You're Wearing It Wrong
"Masks have a front (that is usually colored, textured or has the brand name) and a back (that is usually white and more cotton-like)," says Abernathy. "The back side should be touching your face. It is designed this way so that particles are properly filtered."
You Think All Masks Are the Same
Different masks have different uses. "An N95 mask filters out 95% of bacteria and viruses if they are correctly fitted to your face," says Poston. This is what healthcare workers are using to better protect themselves when caring for sick patients. "A surgical mask is designed to contain your droplets to help protect those around you."
You're Taking it Off Wrong
When you're done wearing the mask for the day, there's a chance you could contaminate yourself taking it off. The bacteria on your mask could get on your hands, and then it would spread.
The Rx: Wash your hands before taking off the mask. Take it off my unlooping it from your ears first and then either throw it out (if it's a one time use) or keep it in its special place.
You're Wearing the Wrong Size
If the mask you're wearing doesn't fit, it's not as effective. If it's too small, you're either leaving your nose or chin exposed. Virus particles can get in through the side openings if it's too loose. The mask should be snug against your face! This goes for kid masks as well.
You're Putting it on Wrong
Your hands should be clean before you originally put the mask on. If not, you get the participles from your hands on the previously sterile mask. For example, your fingers can touch and contaminate the inside part of the mask.
You're Cleaning it Wrong
If you use a cloth mask, not washing it is the same as wearing a contaminated mask. A washing machine with the hot water setting on, using your normal detergent should be sufficient for cleaning it. Once clean, the mask should be thoroughly dried, on a clothesline or dryer.
You're No Longer Social Distancing
You should wear a mask when you go outside, but you should still only go outside for essential services—like groceries or work. Wearing a mask might make you more likely to go outside for social reasons, as you feel safer, but self-isolating is still safer.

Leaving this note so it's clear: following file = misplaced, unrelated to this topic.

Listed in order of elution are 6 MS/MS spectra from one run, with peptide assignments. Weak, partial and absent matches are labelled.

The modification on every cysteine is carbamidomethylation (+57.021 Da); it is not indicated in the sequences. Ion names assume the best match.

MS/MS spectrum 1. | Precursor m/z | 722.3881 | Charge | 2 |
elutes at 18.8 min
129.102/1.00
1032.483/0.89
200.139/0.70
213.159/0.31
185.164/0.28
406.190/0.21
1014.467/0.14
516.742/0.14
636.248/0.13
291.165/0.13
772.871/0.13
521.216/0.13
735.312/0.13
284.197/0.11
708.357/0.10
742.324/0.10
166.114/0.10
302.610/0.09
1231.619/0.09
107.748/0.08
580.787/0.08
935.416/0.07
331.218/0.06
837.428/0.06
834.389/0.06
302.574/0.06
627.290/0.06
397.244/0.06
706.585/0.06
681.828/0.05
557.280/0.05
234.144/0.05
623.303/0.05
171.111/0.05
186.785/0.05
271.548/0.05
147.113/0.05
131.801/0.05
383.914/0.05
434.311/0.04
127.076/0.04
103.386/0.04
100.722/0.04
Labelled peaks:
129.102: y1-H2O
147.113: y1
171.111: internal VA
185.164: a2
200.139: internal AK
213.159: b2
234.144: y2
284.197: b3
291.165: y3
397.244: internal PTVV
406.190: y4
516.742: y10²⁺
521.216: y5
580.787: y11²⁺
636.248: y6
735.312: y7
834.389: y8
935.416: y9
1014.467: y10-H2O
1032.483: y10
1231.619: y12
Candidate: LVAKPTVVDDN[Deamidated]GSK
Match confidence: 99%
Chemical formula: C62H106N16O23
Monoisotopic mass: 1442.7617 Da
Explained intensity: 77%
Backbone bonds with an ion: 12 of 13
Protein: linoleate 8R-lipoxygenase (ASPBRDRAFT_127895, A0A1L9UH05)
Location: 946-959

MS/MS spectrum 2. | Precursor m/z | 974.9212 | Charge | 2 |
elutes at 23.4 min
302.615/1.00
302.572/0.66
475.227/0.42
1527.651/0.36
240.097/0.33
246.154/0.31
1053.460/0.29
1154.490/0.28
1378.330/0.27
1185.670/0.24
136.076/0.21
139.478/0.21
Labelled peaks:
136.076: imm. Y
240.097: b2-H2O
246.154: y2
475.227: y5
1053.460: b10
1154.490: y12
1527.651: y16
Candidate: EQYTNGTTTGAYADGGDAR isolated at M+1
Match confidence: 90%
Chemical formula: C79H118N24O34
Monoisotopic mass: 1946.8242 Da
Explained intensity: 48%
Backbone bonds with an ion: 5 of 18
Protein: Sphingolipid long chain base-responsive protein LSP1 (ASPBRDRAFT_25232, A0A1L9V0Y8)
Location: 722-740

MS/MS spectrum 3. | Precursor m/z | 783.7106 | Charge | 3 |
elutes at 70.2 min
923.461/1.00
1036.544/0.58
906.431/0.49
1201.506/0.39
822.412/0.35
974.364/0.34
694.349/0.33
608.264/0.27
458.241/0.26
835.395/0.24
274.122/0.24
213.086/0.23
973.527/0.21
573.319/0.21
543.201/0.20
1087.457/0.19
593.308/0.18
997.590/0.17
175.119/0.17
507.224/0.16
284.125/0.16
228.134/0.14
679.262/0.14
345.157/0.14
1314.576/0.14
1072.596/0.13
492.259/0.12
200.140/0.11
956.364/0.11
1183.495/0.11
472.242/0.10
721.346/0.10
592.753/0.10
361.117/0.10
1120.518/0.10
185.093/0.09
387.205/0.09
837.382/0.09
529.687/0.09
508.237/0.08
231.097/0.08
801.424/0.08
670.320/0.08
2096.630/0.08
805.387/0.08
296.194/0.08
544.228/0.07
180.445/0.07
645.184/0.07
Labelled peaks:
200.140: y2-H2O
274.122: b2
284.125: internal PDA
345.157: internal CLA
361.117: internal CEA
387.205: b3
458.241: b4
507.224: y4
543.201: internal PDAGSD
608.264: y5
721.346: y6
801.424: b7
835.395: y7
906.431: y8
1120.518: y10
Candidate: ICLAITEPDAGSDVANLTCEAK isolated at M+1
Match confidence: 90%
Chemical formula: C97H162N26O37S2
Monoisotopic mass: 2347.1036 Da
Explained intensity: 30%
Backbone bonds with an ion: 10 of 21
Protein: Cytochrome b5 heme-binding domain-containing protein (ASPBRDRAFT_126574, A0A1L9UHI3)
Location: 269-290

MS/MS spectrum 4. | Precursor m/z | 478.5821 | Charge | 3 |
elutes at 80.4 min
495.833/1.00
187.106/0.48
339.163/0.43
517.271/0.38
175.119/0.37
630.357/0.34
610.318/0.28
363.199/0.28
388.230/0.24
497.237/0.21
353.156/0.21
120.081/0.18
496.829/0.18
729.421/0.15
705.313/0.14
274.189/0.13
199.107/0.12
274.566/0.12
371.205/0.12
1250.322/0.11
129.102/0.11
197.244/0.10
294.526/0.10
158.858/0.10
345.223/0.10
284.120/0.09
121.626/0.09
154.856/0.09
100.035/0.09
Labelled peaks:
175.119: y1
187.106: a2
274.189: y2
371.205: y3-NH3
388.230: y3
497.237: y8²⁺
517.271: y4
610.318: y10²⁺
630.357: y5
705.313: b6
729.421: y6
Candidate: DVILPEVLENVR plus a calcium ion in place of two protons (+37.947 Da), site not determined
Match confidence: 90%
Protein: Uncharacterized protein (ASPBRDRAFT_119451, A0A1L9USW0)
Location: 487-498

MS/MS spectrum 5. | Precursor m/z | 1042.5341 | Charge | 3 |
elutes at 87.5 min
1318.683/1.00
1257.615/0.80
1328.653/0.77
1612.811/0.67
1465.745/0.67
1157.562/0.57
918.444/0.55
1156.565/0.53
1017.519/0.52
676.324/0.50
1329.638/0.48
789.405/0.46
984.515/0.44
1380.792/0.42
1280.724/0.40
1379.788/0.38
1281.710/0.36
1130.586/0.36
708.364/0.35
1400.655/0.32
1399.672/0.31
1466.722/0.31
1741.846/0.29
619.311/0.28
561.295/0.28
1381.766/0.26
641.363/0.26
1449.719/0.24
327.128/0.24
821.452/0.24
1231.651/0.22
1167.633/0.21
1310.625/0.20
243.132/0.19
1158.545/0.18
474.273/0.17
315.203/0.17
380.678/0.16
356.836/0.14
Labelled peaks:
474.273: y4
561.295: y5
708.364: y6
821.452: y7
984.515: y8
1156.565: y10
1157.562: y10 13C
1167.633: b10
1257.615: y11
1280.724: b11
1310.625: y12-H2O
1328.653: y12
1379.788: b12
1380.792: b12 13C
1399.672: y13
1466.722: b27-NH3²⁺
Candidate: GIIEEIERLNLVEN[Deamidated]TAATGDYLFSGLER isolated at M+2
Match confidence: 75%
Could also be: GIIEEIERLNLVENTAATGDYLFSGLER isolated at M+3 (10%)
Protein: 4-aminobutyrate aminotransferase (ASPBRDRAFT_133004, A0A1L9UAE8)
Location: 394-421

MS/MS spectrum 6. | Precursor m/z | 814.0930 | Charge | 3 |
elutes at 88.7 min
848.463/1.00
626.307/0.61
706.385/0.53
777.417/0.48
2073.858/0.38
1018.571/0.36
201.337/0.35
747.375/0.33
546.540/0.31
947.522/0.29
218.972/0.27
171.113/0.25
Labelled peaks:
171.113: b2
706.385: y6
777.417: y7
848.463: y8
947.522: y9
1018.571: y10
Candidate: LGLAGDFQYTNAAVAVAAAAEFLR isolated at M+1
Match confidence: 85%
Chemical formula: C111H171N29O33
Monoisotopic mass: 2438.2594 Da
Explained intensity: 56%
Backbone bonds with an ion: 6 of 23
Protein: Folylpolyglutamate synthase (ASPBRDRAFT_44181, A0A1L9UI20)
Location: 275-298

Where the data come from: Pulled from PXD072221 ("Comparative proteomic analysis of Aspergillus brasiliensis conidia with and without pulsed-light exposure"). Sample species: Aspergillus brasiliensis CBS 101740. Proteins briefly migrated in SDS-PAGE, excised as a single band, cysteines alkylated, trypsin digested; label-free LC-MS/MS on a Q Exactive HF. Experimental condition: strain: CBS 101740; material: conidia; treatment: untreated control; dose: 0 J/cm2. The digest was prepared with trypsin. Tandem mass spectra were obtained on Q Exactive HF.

You're Wearing a Gaiter Wrong
"Wearing a neck gaiter may be worse than no mask at all, according to a Duke study. However, a follow-up study from scientists showed if you wear a gaiter the right way, they may work. "In response to the Duke study, aerosol scientists have conducted their own gaiter experiments, studying the face covering's ability to block droplets and whether it is possible to produce smaller particles similar to what the Duke researchers saw," reports the Washington Post. "The new research showed that when a single-layer gaiter is worn doubled up, it is highly effective at blocking a range of particle sizes, according to the results of tests done by Linsey Marr, a civil and environmental engineering professor at Virginia Tech who studies aerosols."
You're Wearing a Mask with a Valve
Don't do it. "The purpose of masks is to keep respiratory droplets from reaching others to aid with source control," the CDC's new guidance reads. "However, masks with one-way valves or vents allow air to be exhaled through a hole in the material, which can result in expelled respiratory droplets that can reach others. This type of mask does not prevent the person wearing the mask from transmitting COVID-19 to others."
You're Wearing One When You Shouldn't
Says the CDC: "Cloth face coverings should not be worn by:
- Children younger than 2 years old
- Anyone who has trouble breathing
- Anyone who is unconscious, incapacitated, or otherwise unable to remove the cloth face covering without assistance"
And to get through this pandemic at your healthiest, don't miss these 37 Places You're Most Likely to Catch Coronavirus.